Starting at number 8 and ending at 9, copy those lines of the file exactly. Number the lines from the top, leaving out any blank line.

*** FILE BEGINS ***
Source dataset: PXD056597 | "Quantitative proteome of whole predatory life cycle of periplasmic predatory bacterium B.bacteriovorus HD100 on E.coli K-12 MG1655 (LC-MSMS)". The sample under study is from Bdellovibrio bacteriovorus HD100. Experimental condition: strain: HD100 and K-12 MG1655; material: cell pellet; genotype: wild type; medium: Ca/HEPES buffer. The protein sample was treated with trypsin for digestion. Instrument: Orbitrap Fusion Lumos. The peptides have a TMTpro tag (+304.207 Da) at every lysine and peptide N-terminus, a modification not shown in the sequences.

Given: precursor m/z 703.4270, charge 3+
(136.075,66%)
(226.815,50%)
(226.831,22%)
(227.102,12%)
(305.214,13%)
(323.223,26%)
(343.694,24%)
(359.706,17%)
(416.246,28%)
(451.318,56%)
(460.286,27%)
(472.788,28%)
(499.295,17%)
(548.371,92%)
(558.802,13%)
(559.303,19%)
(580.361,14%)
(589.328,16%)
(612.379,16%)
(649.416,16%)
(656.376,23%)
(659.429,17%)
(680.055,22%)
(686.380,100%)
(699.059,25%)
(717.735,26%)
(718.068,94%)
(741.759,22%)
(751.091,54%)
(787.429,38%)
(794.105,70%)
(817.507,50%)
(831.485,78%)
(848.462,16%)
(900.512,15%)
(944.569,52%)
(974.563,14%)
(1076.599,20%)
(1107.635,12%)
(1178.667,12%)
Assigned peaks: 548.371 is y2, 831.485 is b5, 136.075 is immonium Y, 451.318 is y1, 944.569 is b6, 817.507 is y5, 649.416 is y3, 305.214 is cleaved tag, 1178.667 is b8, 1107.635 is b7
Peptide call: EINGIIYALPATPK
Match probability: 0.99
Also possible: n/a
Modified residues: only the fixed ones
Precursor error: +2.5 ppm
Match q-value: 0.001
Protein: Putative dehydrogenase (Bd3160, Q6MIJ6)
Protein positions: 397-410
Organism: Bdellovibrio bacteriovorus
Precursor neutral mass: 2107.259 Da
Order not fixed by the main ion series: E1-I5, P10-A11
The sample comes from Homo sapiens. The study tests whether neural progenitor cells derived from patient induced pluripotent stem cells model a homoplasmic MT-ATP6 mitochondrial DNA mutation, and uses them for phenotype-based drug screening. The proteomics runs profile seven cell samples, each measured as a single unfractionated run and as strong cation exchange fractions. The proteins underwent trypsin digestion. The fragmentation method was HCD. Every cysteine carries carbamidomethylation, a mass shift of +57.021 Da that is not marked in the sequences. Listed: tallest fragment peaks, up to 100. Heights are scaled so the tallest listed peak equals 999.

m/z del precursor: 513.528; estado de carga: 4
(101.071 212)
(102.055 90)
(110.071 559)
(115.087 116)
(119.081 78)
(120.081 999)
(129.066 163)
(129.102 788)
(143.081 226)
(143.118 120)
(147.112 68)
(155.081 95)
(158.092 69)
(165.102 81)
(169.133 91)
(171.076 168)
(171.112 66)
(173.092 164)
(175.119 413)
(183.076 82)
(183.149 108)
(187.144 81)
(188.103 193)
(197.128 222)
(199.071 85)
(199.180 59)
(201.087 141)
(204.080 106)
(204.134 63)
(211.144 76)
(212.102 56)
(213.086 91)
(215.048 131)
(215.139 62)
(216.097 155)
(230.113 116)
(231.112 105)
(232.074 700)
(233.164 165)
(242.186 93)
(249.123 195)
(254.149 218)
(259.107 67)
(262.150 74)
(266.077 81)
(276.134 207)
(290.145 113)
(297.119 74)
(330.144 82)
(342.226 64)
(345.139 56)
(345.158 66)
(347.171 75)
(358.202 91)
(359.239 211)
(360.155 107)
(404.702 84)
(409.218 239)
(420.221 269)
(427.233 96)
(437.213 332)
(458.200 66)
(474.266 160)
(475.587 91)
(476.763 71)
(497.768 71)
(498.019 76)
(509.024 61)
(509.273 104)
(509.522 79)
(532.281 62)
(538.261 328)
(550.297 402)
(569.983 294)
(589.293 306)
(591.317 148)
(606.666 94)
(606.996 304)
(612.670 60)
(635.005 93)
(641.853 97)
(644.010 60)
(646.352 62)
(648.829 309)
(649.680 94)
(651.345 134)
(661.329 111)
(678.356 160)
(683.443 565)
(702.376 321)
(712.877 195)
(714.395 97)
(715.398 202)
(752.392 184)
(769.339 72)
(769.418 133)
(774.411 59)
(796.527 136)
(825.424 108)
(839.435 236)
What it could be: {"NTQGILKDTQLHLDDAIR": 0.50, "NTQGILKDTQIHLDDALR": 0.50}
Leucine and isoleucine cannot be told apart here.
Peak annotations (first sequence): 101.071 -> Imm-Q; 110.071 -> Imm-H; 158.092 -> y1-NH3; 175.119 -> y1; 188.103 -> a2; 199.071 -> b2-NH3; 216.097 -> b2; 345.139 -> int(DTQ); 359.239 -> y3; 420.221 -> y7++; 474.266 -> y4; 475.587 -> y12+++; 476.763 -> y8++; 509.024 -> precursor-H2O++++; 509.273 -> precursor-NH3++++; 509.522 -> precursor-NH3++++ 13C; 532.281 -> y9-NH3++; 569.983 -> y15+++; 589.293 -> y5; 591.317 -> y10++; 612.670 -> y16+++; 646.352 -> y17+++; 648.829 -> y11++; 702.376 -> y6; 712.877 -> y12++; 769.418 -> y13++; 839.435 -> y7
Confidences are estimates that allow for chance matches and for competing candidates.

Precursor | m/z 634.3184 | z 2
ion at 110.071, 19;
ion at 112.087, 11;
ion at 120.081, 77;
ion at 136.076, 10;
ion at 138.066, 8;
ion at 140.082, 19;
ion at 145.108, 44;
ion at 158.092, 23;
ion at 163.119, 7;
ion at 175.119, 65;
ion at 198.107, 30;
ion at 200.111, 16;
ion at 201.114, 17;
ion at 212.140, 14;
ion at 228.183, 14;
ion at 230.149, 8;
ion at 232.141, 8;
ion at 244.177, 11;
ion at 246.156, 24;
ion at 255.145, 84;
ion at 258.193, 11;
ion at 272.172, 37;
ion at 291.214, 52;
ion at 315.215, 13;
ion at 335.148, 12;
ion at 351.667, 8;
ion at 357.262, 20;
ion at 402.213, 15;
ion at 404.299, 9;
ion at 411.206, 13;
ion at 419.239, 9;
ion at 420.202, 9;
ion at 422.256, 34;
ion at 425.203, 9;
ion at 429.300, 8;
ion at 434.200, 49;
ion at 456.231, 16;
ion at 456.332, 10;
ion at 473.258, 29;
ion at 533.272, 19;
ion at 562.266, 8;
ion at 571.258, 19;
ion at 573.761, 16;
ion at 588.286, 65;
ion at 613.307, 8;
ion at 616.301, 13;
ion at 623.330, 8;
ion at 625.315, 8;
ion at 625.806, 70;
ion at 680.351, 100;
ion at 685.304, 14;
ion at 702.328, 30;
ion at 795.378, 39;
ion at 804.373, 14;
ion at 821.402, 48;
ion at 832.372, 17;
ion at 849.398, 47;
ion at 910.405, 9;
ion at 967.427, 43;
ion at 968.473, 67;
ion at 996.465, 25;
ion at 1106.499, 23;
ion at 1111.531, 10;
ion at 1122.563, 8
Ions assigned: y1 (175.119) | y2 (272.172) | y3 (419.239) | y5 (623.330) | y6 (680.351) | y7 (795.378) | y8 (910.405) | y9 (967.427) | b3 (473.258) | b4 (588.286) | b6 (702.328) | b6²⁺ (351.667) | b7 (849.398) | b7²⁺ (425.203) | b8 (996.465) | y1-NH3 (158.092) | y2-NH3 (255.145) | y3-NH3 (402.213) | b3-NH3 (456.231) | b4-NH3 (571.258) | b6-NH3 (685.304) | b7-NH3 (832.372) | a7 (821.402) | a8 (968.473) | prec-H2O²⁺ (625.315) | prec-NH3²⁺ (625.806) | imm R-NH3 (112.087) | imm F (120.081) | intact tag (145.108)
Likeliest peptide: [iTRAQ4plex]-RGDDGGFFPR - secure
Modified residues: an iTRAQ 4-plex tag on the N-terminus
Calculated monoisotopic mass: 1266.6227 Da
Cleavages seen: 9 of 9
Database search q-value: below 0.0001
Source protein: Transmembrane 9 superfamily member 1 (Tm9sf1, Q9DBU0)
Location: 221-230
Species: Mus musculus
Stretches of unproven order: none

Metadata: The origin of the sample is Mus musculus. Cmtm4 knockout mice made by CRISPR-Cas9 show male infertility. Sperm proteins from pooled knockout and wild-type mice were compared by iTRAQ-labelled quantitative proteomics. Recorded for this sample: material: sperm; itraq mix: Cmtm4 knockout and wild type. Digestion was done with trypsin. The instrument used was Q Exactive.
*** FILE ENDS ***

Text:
(323.223,26%)
(343.694,24%)